Introductionach of the topics, tropes, and themes that will be discussed in this chapter relates differently to our reference paradigm, the shipwreck on the journey of life, and each has something of interest to tell us about modern iconology. The Deluge, a literal event recorded in the Old Testament, exemplifies a supposed fact that the Judaic and Christian traditions have endowed with paradigmatic significance. According to the Book of Genesis, God sent His flood to punish man for his evil, and therefore the Deluge serves as the biblical equivalent to the notion of the shipwreck as punishment. In both situations, God sends water to engulf the guilty. At the same time that Genesis provides a culturally paradigmatic instance of the Lord's punishing guilty human beings by using the forces of nature to do so, it also offers a corollary one of His preserving the faithful. Since the Middle Ages the ark that saved Noah and his family has been taken by believers as a divinely intended type of the Christian church, or Christ Mystical: it indicates, say the exegetes, that God placed in history an example of the principle that one is saved only by joining with others in the Church of Christ, a church which, like the ark itself, finds itself besieged by destructive forces from without but which God ultimately preserves and employs to lead man to new life. The accepted meanings of ark and Deluge, however, become subverted in the nineteenth century, as many begin to question the nature of divine Justice. Since the Deluge stands as such an explicit instance of divine vengeance, its subversion requires a particularly explicit questioning of Christianity. Considered from the point of view of the shipwreck paradigm, then, the Deluge, in many of its nineteenth-century artistic and literary manifestations, represents the post-Christian subversions an unambiguous biblical event traditionally taken as paradigmatic.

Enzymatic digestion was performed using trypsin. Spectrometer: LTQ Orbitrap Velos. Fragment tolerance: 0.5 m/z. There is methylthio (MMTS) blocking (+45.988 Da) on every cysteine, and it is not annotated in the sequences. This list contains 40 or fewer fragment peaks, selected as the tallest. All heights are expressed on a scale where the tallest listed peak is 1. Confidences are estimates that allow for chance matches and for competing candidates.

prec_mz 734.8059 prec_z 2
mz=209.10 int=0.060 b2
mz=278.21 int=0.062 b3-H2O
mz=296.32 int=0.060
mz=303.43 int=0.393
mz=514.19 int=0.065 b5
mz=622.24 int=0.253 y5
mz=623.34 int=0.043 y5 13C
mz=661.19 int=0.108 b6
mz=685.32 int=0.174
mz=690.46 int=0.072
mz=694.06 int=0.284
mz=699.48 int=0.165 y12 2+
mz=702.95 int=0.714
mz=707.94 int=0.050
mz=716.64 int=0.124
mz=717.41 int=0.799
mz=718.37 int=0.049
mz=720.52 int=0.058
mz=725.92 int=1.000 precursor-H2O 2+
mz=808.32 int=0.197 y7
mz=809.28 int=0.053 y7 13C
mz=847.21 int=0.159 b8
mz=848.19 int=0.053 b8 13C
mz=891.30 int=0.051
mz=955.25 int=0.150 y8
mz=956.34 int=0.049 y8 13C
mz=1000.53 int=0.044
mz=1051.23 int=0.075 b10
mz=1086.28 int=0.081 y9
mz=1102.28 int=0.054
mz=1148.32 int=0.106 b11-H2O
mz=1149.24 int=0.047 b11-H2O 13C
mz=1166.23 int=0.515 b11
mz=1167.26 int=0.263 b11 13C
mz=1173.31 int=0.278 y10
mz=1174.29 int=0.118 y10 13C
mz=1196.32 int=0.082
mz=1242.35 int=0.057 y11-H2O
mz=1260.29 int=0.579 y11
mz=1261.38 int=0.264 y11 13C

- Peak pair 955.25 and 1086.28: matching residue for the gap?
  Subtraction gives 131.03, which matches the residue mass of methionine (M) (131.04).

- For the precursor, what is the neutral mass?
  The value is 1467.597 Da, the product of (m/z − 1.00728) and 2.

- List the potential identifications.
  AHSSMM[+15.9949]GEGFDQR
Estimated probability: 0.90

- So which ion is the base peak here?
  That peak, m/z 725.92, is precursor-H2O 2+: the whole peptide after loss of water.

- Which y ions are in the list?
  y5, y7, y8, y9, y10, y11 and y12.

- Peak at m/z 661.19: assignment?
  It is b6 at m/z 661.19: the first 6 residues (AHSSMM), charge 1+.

The figure of Odysseus, in contrast, exemplifies ironic and subversive intonations of a secular literary or mythic personage. One of the prime facts about this cunning, much-traveled, much-suffering [133/134] man who has descended to us from the ancient, pre-Christian past is that he is the man who would return home. Therefore, the Homeric hero has many similarities to St Augustine's figure of man voyaging to his heavenly home, for both Odysseus and Or must return to their points of origin to become themselves fully.